One study found that Latino evangelicals tend to have more conservative beliefs than white evangelicals when it comes to the dignity of every human life, and the community finds late-term abortion especially abhorrent.

Can you imagine what Latinos thought when Virginia’s Democrat governor seemed to advocate for infanticide? Arguably, this very issue is one of the primary reasons why 28% of Latino voters supported Trump in 2016, in spite of his tweets, comments and immigration rhetoric.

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In 2016 Democratic presidential candidate Hillary Clinton made the mistake of believing Latinos would blindly support her even after she endorsed late-term abortions.

Now, Biden, who in 2019 backtracked his support for the Hyde Amendment, is making the same mistake.

The fact that Sen. Harris has a record of targeting pro-life advocates does not help the Biden-Harris campaign.

Most recently, the Democrats’ hostile grilling of Supreme Court Justice Amy Coney Barrett’s personal religious beliefs about the sanctity of human life during her recent confirmation hearings was off-putting for many Latinos.

Of particular concern for many Latinos is also the Democratic Party’s targeting of religious freedom, especially during the COVID-19 pandemic.

According to Pew Research, Latinos are among the most religious communities in the U.S. and are strong supporters of religious liberty and freedom of speech, yet the Democratic Party has consistently chipped away at these, not realizing it’s targeting countless Latino families who consider their faith to be an integral part of their lives.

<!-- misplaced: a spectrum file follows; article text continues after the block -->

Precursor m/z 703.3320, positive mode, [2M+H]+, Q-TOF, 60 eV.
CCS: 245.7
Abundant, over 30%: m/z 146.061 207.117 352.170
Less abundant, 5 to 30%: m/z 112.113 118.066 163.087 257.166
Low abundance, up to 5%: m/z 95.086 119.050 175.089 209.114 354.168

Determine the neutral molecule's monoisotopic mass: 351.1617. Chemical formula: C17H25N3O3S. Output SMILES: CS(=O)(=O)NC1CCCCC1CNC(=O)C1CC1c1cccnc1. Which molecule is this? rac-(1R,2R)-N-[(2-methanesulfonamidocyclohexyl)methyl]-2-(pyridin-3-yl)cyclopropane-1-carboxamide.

When Obama won the 2008 and 2012 elections with strong Latino support he did so because he didn’t try to adapt the will of Latinos to the Democratic platform. Instead, he forced the Democratic party to acknowledge the will of Latinos. He recognized this is a representative democracy. In America, elite politicians do not superimpose their will on the people.

Biden would do well to remember that the issues of concern for Latinos largely remain as they were when I sat with Obama in 2007.

If he actually cares about winning our vote in November, he needs to start listening to what Latinos actually believe. But, it seems to me, it may already be too late.

Let’s remember Biden could have selected a Latino as his running mate — but he didn’t.

He could have selected a non-Latino that at least reflects the values of the vast majority of Latinos — but he didn’t.

Instead, Biden picked the single most liberal senator in Congress — yes, even further left than Sen. Bernie Sanders, according to GovTrack. By doing so, he chose to alienate the Latino vote.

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We shouldn’t be surprised if, come November, President Trump receives the same kind of support George W. Bush did in 2004 from the Latino community. Biden has opted to embrace political expediency over conviction, and with that embrace, he has let go of millions of Latinos.

It was his choice, not ours.